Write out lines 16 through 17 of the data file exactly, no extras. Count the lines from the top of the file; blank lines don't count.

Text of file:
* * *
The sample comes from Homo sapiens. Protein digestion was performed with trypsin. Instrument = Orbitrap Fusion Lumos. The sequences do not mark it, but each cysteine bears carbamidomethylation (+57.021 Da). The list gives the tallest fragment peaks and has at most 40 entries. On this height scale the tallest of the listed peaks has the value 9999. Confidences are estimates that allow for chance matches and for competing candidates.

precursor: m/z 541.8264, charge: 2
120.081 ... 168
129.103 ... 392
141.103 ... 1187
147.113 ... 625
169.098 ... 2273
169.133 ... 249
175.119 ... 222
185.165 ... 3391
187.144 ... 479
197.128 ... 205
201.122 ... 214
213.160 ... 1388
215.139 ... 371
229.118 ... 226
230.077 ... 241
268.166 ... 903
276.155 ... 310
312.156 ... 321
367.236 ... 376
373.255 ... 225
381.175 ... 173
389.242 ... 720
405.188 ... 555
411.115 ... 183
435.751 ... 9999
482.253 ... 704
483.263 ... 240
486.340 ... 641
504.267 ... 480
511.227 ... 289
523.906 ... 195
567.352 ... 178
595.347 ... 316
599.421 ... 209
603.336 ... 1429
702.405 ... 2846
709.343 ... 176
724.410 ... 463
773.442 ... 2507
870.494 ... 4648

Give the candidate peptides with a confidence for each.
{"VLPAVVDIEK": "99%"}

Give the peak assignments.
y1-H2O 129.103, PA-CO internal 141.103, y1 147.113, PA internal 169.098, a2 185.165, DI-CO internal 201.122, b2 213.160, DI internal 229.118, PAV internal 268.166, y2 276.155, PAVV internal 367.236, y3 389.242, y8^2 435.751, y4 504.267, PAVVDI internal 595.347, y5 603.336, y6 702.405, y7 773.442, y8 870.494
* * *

229.118 ... 226
230.077 ... 241